When Tom Micchelli stopped by Small A Projects, he was puzzled by Joan Banach’s dark, virtually monochromatic hard-edged abstractions that looked like they belonged in MoMA, circa 1959. Until he recognized her delight in the vulgar.
“Not that her work is crass�on the contrary, it is the last word in sleekness and serenity�but something closer to vulgaris, ‘of the common people.’ Put another way, it is Pop without Warhol. It doesn�t entertain the viewer with hot colors and masscult signifiers, but plays a game of quiet seduction by hitting High Art marks while delivering the graphic intrigue of a Mike Mignola dark-on-dark cover for Hellboy or BPRD.”
While this interpretation may seem conjectural, Banach appears to encourage it�not merely by co-opting a Hollywood illusionistic technique, but also through her exhibition announcement, which features a film still from William Cameron Menzies�s ultra-camp 1936 British sci-fi flick, Things to Come. A retro-futurist paean to scientific progress, the movie�s na�ve faith in humanity�s capacity to rise above barbarism may be as obsolete as matte painting in the age of CGI, but we have felt a resurgence of it lately, a twinge that the idealism of the past may just be the sole path to the future. (In this regard, Banach�s title for her exhibition, ‘Citizen,’ not only harks back to the honorific of egalit� from the French Revolution, but also eerily prefigures the much-remarked-upon opening of Obama�s inaugural address, ‘My fellow citizens’ instead of the standard ‘My fellow Americans.’) “Banach�s peculiar mash-up of elite and populist forms can be viewed as a contemporary echo of Metaphysical Art�s cannibalization of Cubism: formalism at the service of pictorialism (and Banach�s titles, such as ‘Avatar’ and ‘Metaphysician,’ read like self-conscious distillations of Giorgio de Chirico). By injecting an aesthetic endgame like geometric abstraction with a shot of the vulgar, Banach slaps it awake to unconsidered possibilities and unintended interpretations. This can feel off-putting if you don�t give the paintings a chance, but I think it�s where Banach takes her most formidable leap of faith�to escape hermeticism at the risk of tackiness�and her stark, somber pictures can leave you feeling more guilty pleasure than you�d ever expect.”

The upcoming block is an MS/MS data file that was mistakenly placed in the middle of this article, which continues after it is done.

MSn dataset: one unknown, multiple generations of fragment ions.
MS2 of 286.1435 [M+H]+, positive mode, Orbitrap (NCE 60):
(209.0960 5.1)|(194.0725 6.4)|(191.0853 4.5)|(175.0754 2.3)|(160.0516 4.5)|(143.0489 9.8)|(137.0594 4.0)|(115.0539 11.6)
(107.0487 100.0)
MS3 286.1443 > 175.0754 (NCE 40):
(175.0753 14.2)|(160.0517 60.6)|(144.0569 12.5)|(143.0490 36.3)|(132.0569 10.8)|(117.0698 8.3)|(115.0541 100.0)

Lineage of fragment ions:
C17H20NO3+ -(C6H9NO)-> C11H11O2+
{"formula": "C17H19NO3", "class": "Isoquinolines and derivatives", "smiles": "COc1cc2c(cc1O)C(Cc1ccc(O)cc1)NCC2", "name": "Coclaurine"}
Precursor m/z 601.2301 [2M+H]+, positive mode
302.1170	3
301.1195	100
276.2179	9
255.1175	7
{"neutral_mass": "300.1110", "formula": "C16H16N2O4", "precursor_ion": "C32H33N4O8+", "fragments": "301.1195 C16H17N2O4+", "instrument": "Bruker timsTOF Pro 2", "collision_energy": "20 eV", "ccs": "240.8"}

Joan Banach: Citizen,” Small A Projects, New York, NY. Unfortunately, the show ended in December.